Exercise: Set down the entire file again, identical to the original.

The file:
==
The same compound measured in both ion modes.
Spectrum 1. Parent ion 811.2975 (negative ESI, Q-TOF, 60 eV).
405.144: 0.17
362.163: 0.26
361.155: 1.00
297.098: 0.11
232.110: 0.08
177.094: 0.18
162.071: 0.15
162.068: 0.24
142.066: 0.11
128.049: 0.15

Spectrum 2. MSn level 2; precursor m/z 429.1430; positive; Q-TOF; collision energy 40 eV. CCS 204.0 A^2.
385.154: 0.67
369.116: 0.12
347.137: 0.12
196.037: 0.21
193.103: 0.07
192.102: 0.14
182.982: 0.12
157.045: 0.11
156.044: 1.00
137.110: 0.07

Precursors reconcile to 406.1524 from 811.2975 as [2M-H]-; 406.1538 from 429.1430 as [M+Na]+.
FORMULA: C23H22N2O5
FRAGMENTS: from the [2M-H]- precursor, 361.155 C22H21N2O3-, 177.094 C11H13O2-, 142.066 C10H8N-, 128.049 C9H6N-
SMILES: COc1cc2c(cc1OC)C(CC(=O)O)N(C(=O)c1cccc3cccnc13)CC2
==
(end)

The same compound measured in both ion modes.
Spectrum 1. Parent ion 811.2975 (negative ESI, Q-TOF, 60 eV).
405.144: 0.17
362.163: 0.26
361.155: 1.00
297.098: 0.11
232.110: 0.08
177.094: 0.18
162.071: 0.15
162.068: 0.24
142.066: 0.11
128.049: 0.15

Spectrum 2. MSn level 2; precursor m/z 429.1430; positive; Q-TOF; collision energy 40 eV. CCS 204.0 A^2.
385.154: 0.67
369.116: 0.12
347.137: 0.12
196.037: 0.21
193.103: 0.07
192.102: 0.14
182.982: 0.12
157.045: 0.11
156.044: 1.00
137.110: 0.07

Precursors reconcile to 406.1524 from 811.2975 as [2M-H]-; 406.1538 from 429.1430 as [M+Na]+.
FORMULA: C23H22N2O5
FRAGMENTS: from the [2M-H]- precursor, 361.155 C22H21N2O3-, 177.094 C11H13O2-, 142.066 C10H8N-, 128.049 C9H6N-
SMILES: COc1cc2c(cc1OC)C(CC(=O)O)N(C(=O)c1cccc3cccnc13)CC2